Single needle lockstitch machines with needle positioner and under bed trimmer are commonly known as computerised sewing machines in the industry. Generally around 15-25% of the sewing machines on the sewing floor are computerised. These machines surely possess additional features, thus offering additional benefits over ordinary single needle lockstitch machines. However, there are some common fallacies which need to be demystified.
All sewing machines on my shopfloor should be computerised
The computerised sewing machine often represents the so-called ‘state-of-the-art’ sewing machine. During upgradation of facility or in a race to put up ‘state-of-the-art’ sewing floor to impress upon fellow manufacturers or buyers, manufacturers often buy all computerised machines in their shopfloor. A typical computerised single needle lockstitch machine can perform needle positioning, under bed thread trimming, back tack and step programming. We need to analyse all the operations where we require these features. For example where we stitch small parts in chain to maintain the sequence of ticket numbers, we may not require thread trimming facility. Similarly for all those operations where seam end goes inside subsequent seams, may not even require back tack and so on. It is observed that needle positioning is the most wanted feature and step programming is least used feature. A study by a leading sewing machine brand reveals that appropriate selection of computerised sewing machine on the shopfloor can lead to approximately 13% improvement in productivity.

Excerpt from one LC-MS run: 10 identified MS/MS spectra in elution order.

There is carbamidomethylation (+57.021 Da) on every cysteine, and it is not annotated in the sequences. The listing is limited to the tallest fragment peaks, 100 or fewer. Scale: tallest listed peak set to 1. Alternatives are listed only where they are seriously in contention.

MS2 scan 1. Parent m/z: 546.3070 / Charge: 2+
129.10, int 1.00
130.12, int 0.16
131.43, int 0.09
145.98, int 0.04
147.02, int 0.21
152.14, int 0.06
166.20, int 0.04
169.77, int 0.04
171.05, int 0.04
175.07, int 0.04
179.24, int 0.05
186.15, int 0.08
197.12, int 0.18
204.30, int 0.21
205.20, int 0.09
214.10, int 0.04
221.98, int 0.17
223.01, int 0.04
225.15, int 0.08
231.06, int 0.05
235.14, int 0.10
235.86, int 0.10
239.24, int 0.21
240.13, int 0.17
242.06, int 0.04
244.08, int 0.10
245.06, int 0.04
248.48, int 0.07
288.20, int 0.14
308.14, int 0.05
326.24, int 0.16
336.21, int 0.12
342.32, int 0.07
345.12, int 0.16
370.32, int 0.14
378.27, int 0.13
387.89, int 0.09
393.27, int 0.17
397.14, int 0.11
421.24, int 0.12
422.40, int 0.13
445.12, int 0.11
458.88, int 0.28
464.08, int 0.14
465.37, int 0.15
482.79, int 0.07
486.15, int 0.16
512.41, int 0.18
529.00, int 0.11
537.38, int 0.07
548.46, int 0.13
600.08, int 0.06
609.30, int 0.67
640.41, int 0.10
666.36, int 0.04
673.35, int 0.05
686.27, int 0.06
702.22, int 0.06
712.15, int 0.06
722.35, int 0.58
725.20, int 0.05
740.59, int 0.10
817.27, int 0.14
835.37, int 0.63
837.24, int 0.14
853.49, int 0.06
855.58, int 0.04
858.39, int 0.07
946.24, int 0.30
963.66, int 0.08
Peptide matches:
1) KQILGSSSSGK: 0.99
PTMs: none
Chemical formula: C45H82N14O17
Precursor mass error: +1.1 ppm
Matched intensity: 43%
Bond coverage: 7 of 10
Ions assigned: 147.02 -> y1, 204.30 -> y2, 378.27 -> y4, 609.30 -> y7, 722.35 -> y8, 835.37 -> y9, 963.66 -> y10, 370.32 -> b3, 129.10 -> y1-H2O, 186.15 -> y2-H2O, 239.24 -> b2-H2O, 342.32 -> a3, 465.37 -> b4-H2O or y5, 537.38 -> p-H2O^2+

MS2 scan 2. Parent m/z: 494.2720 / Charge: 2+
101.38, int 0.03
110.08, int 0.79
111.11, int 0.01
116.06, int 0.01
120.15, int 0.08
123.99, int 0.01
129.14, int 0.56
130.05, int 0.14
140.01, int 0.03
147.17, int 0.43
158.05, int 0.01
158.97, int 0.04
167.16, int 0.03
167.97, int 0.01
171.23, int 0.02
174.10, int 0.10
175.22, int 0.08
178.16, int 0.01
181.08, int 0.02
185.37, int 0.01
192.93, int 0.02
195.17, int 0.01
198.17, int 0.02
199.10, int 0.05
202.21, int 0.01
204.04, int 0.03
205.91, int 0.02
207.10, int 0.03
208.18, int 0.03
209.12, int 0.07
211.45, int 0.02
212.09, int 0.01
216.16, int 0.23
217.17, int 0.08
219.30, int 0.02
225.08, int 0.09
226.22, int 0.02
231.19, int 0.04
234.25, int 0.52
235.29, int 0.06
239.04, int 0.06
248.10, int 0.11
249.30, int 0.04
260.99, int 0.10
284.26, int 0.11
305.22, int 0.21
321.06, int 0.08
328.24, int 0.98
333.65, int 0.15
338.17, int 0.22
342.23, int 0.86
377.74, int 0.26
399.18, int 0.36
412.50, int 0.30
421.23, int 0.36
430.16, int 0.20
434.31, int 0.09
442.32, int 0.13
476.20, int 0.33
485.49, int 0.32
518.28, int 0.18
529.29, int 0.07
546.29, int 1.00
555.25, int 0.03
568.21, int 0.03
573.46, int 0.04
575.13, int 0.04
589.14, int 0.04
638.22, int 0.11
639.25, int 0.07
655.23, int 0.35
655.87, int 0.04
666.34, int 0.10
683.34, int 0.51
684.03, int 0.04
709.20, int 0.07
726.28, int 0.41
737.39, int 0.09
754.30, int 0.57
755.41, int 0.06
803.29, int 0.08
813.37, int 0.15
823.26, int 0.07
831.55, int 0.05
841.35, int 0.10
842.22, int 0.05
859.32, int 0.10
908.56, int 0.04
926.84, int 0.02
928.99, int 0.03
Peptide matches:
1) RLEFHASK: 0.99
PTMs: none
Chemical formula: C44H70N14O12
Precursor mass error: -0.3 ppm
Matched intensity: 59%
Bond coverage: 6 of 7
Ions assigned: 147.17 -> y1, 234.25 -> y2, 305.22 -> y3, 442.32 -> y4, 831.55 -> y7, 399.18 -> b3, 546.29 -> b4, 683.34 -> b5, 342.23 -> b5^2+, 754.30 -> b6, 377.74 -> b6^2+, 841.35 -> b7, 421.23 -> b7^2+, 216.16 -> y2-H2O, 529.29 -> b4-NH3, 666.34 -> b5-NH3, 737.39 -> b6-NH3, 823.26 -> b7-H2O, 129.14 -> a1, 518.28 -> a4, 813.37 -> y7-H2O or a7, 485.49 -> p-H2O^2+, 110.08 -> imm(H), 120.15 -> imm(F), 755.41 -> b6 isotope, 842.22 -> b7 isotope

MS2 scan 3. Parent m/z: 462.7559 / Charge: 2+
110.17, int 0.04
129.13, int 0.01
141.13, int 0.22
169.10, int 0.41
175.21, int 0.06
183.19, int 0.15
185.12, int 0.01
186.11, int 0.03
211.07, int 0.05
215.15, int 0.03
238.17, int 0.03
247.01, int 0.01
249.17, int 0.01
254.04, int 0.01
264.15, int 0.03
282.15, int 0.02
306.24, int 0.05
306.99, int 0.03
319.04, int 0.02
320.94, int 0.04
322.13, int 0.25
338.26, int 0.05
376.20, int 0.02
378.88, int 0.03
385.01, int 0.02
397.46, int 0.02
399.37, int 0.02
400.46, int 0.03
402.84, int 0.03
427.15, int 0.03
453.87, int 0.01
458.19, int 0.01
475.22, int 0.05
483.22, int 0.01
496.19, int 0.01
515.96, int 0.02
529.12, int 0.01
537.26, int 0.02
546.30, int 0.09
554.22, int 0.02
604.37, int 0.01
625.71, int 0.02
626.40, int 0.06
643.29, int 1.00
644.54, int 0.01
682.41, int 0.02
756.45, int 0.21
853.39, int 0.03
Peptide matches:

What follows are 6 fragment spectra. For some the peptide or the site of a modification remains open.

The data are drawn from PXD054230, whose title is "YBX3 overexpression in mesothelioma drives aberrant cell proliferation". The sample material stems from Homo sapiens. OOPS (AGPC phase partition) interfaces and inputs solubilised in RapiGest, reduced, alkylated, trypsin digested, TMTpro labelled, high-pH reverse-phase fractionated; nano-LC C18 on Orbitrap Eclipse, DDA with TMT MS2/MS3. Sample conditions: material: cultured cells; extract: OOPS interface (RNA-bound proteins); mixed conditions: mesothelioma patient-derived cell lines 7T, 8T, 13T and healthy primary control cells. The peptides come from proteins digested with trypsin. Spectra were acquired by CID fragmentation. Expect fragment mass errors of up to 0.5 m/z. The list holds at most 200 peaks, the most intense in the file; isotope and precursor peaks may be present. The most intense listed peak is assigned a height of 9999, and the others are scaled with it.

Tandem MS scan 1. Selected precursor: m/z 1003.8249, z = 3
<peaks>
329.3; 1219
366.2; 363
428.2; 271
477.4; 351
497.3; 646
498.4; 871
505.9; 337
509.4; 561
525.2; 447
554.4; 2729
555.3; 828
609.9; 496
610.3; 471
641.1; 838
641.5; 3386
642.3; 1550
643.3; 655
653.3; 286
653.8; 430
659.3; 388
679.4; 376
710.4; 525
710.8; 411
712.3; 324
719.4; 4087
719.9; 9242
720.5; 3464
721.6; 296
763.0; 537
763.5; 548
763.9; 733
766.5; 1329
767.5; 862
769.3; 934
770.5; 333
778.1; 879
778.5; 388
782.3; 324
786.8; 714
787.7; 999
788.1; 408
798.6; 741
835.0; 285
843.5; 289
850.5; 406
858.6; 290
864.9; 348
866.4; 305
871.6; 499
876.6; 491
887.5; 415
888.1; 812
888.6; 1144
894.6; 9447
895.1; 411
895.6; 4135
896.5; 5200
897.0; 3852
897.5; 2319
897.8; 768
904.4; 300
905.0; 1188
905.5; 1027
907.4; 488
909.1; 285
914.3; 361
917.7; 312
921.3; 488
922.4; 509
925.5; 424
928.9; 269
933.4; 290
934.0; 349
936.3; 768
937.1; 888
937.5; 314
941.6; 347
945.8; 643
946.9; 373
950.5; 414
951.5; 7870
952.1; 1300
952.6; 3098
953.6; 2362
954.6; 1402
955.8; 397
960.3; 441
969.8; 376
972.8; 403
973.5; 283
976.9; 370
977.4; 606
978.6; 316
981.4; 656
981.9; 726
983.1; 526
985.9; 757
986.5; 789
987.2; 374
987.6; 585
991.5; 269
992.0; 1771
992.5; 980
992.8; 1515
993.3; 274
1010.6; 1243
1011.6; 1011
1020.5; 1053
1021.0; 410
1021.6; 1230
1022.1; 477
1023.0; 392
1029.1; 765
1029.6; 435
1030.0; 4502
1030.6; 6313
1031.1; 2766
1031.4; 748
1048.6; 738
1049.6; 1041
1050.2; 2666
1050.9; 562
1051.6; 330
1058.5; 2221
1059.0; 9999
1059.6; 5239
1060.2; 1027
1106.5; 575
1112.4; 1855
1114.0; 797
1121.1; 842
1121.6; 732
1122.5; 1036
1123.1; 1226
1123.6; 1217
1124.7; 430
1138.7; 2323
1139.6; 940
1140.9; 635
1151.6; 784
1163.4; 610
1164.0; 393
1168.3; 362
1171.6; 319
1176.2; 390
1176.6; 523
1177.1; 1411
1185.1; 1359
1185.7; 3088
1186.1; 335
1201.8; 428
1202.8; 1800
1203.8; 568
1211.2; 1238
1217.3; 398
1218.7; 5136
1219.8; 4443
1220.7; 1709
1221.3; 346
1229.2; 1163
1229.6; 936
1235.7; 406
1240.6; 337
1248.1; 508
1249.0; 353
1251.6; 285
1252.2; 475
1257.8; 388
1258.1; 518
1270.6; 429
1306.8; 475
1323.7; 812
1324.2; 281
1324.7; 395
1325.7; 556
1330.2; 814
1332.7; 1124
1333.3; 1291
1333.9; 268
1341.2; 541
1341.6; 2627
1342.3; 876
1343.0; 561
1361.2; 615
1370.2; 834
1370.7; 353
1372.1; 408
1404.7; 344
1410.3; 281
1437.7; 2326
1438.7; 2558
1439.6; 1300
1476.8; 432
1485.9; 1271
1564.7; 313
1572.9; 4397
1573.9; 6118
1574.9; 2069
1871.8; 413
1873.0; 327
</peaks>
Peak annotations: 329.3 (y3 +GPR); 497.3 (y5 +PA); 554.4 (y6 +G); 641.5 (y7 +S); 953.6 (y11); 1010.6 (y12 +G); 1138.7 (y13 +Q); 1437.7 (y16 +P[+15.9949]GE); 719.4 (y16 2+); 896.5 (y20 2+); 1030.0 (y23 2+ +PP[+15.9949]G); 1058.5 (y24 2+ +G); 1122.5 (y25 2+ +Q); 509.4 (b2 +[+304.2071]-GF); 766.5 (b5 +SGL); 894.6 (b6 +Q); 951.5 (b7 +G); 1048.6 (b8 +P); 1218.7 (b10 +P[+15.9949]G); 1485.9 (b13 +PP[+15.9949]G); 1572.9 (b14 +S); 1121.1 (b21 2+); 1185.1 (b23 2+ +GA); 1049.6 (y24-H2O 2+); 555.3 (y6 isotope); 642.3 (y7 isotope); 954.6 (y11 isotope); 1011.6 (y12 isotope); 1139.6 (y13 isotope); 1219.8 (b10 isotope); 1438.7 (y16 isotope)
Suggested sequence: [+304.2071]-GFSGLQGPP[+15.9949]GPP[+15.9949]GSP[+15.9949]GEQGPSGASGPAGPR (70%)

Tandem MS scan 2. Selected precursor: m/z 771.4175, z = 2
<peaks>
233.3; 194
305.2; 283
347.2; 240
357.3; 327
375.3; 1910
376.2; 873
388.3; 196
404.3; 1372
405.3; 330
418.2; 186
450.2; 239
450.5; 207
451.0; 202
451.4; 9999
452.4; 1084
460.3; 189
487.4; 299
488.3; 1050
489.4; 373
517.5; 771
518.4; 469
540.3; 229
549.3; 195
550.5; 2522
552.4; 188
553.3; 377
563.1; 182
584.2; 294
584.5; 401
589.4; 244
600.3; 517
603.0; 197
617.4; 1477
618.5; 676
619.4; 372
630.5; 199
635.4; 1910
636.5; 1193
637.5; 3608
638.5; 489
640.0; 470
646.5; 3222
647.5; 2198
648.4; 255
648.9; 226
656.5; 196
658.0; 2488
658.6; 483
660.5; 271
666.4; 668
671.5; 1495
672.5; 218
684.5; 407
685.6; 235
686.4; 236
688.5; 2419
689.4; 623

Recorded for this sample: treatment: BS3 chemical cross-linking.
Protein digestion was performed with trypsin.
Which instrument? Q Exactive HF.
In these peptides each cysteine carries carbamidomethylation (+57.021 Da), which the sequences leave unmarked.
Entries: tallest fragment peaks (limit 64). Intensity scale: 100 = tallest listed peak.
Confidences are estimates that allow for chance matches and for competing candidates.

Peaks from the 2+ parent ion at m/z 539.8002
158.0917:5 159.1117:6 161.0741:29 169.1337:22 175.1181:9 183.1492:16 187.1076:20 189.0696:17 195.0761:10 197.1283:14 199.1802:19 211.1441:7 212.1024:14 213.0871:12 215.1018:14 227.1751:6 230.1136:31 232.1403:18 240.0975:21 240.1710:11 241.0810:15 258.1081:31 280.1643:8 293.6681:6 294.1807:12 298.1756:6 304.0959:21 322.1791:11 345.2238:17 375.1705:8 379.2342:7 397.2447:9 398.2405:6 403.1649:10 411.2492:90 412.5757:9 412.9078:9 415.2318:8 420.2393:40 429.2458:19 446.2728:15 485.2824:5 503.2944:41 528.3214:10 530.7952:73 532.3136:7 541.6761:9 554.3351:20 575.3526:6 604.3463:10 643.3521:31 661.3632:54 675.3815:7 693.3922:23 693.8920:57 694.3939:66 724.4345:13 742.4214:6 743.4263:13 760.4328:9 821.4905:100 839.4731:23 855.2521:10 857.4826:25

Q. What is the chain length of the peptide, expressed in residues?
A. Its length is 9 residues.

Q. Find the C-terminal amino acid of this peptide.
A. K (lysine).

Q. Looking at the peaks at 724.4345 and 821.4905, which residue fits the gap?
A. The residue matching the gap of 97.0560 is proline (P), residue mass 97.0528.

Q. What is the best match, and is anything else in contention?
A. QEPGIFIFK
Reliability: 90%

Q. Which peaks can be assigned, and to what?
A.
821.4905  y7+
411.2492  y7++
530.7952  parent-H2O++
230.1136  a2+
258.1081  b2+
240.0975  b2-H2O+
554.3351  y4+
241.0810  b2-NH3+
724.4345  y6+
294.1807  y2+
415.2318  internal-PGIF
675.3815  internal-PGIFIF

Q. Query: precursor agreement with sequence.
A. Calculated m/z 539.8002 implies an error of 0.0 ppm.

Programming of features in computerised machine is very complex, operators can’t do it
The icon based programming is very easy and even operators can do it. Nowadays different settings can be saved and simply called in during change of style.
Computerised lockstitch machines can raise alarm before bobbin thread exhausts